Giovanni Battista Parodi (1674–1730) was an Italian painter, born in Genoa. He belonged to an Italian family of artists. His father was the sculptor and wood-carver Filippo Parodi (1630–1702). His brother was Domenico Parodi (1672–1742), a painter, sculptor and architect.
Genoa is the capital of the Italian region of Liguria and the sixth-largest city in Italy. In 2015, 594,733 people lived within the city's administrative limits. As of the 2011 Italian census, the Province of Genoa, which in 2015 became the Metropolitan City of Genoa, counted 855,834 resident persons. Over 1.5 million people live in the wider metropolitan area stretching along the Italian Riviera.
Filippo Parodi was an Italian sculptor of the Baroque period, "Genoa's first and greatest native Baroque sculptor".
Domenico Parodi was an Italian painter, as well as a sculptor and architect, of the late-Baroque. He was the son of the famous Genoese sculptor, Filippo Parodi and the older brother of the Baroque painter Giovanni Battista Parodi (1674-1730)
In Genoa his frescoes are to be seen in the Church of Santa Maria Maddalena.} But he spent most of career in Milan and Bergamo. He added church ceilings in Milan, contributed to the decoration of churches in Bergamo and to the Palazzo Mazzoleni in Bibbiena. In Rome, his sole prominent public commission was for the fresco of the ceiling of San Pietro in Vincoli in 1706. and the vault medallions (c. 1706) in S Maria dell’Orto, Rome.
Fresco is a technique of mural painting executed upon freshly laid, or wet lime plaster. Water is used as the vehicle for the dry-powder pigment to merge with the plaster, and with the setting of the plaster, the painting becomes an integral part of the wall. The word fresco is derived from the Italian adjective fresco meaning "fresh", and may thus be contrasted with fresco-secco or secco mural painting techniques, which are applied to dried plaster, to supplement painting in fresco. The fresco technique has been employed since antiquity and is closely associated with Italian Renaissance painting.
Bergamo is a city in the alpine Lombardy region of northern Italy, approximately 40 km (25 mi) northeast of Milan, and about 30 km (19 mi) from Switzerland, the alpine lakes Como and Iseo and 70 km (43 mi) from Garda and Maggiore. The Bergamo Alps begin immediately north of the city.
Bibbiena is a town and comune in the province of Arezzo, Tuscany (Italy), the largest town in the valley of Casentino. It is located 60 kilometres (37 mi) from Florence, 30 kilometres (19 mi) from Arezzo, 60 kilometres (37 mi) from Siena, and 20 kilometres (12 mi) from the Sanctuary of La Verna.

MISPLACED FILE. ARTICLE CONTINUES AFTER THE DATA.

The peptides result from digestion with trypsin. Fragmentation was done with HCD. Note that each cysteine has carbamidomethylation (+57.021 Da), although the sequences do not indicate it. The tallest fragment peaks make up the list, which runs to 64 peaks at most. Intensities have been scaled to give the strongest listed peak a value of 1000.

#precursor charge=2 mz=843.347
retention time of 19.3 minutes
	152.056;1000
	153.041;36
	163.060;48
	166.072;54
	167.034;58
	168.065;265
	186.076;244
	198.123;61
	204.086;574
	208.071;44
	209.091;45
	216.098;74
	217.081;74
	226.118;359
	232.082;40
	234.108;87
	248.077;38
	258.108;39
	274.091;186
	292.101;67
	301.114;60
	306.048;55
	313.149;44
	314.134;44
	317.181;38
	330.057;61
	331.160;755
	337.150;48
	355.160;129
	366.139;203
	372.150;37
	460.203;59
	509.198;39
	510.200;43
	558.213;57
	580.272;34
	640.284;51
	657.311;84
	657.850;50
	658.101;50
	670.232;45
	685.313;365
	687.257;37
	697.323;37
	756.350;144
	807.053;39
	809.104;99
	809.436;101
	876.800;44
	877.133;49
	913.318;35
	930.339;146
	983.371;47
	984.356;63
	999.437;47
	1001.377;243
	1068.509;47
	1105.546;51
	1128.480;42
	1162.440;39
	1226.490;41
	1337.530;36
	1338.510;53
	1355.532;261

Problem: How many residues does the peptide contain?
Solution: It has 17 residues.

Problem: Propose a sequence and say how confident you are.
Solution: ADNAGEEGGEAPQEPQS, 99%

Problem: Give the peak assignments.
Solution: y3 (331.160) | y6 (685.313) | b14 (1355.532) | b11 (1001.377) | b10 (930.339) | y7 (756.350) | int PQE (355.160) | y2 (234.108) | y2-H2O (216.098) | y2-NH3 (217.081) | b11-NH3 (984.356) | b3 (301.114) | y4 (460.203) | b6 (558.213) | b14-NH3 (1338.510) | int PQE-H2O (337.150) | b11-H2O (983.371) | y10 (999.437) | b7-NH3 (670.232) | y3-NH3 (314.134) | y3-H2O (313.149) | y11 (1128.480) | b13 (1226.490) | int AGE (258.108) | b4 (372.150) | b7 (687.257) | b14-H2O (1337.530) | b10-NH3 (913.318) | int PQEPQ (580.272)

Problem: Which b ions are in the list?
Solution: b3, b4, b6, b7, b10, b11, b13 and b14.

Giovanni Battista Tiepolo, also known as Gianbattista or Giambattista Tiepolo, was an Italian painter and printmaker from the Republic of Venice who painted in the "Rococo" style. He was prolific, and worked not only in Italy, but also in Germany and Spain.
Giovanni Battista Gaulli, also known as Baciccio or Baciccia, was an Italian artist working in the High Baroque and early Rococo periods. He is best known for his grand illusionistic vault frescos in the Church of the Gesù in Rome, Italy. His work was influenced by Gian Lorenzo Bernini.
Giuseppe Maria Crespi, nicknamed Lo Spagnuolo, was an Italian late Baroque painter of the Bolognese School. His eclectic output includes religious paintings and portraits, but he is now most famous for his genre paintings.
Ciro Ferri was an Italian Baroque sculptor and painter, the chief pupil and successor of Pietro da Cortona.
Giovanni Battista Castello was an Italian historical painter.
Sebastiano Ricci was an Italian painter of the late Baroque school of Venice. About the same age as Piazzetta, and an elder contemporary of Tiepolo, he represents a late version of the vigorous and luminous Cortonesque style of grand manner fresco painting.
Domenico Maria Canuti was an Italian painter of the Baroque period, active mainly in Bologna and Rome. He was a major painter of fresco decorations. His ceiling decorations showed a mix of Bolognese and Roman influences.
Giovanni Battista Carlone (1603–1684) was an Italian painter of the Baroque period, active mainly in Genoa.
Domenico Piola was a Genoese painter of the Baroque period. He was the leading artist in Genoa in the second half of the 17th century, working on ceiling frescoes for many Genoese churches and palaces and canvas paintings for private collectors. His family studio was highly prolific and frequently collaborated with other artists.
Giacinto Brandi was an Italian painter of the Baroque era, active mainly in Rome and Naples.
Events from the year 1706 in art.
Events from the year 1668 in art.
The year 1530 in art involved some significant events and new works.
Aurelio Lomi was an Italian painter of the late-Renaissance and early-Baroque periods, active mainly in his native town of Pisa, Tuscany.
Lorenzo De Ferrari was an Italian painter of the Baroque period, active mainly in his native city of Genoa.
Giovanni Maria delle Piane was an aristocratic Genovese who served as primary court painter for over 60 years in the late-Baroque period. He is also known as "il Molinaretto".
Giovanni Bernardo Carlone (1590–1630) was an Italian painter of the late-Mannerist and early-Baroque periods.
Italian Baroque art is a term that is used here to refer to Italian painting and sculpture in the Baroque manner executed over a period that extended from the late sixteenth to the mid eighteenth centuries.
San Filippo Neri is a Baroque church on via Lomellini in central Genoa. The order of the Oratory of Saint Philip Neri had arrived in Genoa in 1643, under the sponsorship of the Oratorian and Marchese Camillo Pallavicini who was born in Genoa. Originally housed in the church of San Pancrazio, by 1674 the order began a move to this new site and built their church and chapter house on the site of a former palace of the Lomellino family.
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